Oh, the past, the past, my father!” he might moan, as he thought of his wasted years; but he had no sooner said that than he received another kiss, as if his father said, “Never mind the past; I have forgotten all about that.” This is the Lord’s way with His saved ones. Their past lies hidden under the blood of atonement. The Lord saith by His servant Jeremiah, “The iniquity if Israel shall be sought for, and there shall be none; and the sins of Judah, and they shall not be found: for I will pardon them whom I reserve.”

But then, perhaps, the young man looked down on his foul garments, and said, “The present, my father, the present, what a dreadful state I am in!” And with another kiss would come the answer, “Never mind the present, my boy. I am content to have you as you are. I love you.” This, too, is God’s word to those who are “accepted in the Beloved.” In spite of all their vileness, they are pure and spotless in Christ, and God says of each one of them, “Since you were precious in My sight, you have been honourable, and I have loved you. Therefore, though in yourself you are unworthy, through My dear Son you are welcome to My home.”

“Oh, but,” the boy might have said, “the future, my father, the future! What would you think if I should ever go astray again?”Then would come another holy kiss, and his father would say, “I will see to the future, my boy; I will make home so bright for you that you will never want to go away again.” But God does more than that for us when we return to Him. He not only surrounds us with tokens of His love, but He says concerning us, “They shall be My people, and I will be their God: and I will give them one heart, and one way, that they may fear Me for ever, for the good of them, and of their children after them: and I will make an everlasting covenant with them, that I will not turn away from them, to do them good; but I will put My fear in their hearts, that they shall not depart from me.” Furthermore, He says to each returning one, “A new heart also will I give you, and a new spirit will I put within you: and I will take away the stony heart out of your flesh and I will give you an heart of flesh. And I will put My spirit within you, and cause you to walk in My statutes, and ye shall keep My judgments, and do them.”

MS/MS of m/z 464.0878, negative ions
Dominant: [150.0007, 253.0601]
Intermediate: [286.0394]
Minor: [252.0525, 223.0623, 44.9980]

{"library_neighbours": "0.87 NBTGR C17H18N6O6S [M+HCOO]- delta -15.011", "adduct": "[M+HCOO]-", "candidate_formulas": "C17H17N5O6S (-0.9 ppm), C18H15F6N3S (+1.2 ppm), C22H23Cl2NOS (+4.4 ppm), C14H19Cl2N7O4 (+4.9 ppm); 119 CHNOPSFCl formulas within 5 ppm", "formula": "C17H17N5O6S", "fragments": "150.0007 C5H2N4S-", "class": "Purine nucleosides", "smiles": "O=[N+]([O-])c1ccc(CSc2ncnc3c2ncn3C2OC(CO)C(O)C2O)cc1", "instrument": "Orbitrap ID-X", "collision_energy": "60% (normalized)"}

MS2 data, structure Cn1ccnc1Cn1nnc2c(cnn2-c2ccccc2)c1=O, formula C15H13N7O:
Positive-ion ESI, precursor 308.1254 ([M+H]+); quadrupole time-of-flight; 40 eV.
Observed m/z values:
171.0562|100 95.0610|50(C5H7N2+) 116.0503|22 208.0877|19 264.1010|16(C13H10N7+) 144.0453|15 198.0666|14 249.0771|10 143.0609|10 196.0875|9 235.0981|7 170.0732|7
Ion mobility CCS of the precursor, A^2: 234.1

Whatever there was to trouble the son, the father gave him a kiss to set it all right; and, in like manner, our God has a love-token for every time of doubt and dismay which may come to His reconciled sons. Perhaps one whom I am addressing says, “Even though I confess my sin, and seek God’s mercy, I shall still be in sore trouble, for through my sin, I have brought myself down to poverty.” “There is a kiss for you,” says the Lord: “Your bread shall be given to you, and your water shall be sure.” “But I have even brought disease upon myself by sin,” says another. “There is a kiss for you, for I am Jehovah-Rophi, the Lord that heals you, who forgives all your iniquities, who heals all your diseases.” “But I am dreadfully down at the heel,” says another. The Lord gives you also a kiss, and says, “I will lift you up, and provide for all your needs. No good thing will I withhold from them that walk uprightly.” All the promises in this Book belong to every repentant sinner, who returns to God believing in Jesus Christ, His Son.

The father of the prodigal kissed his son much, and thus made him feel happy there and then. Poor souls, when they come to Christ, are in a dreadful plight, and some of them hardly know where they are I have known them talk a lot of nonsense in their despair, and say hard and wicked things of God in their dreadful doubt. The Lord gives no answer to all that, except a kiss, and then another kiss. Nothings puts the penitent so much at rest as the Lord’s repeated assurance of His unchanging love. Such a one the Lord has often received, “and kissed him much,” that He might fetch him up even from the horrible pit, and set his feet upon a rock, and establish his goings.

HT: Timmy Brister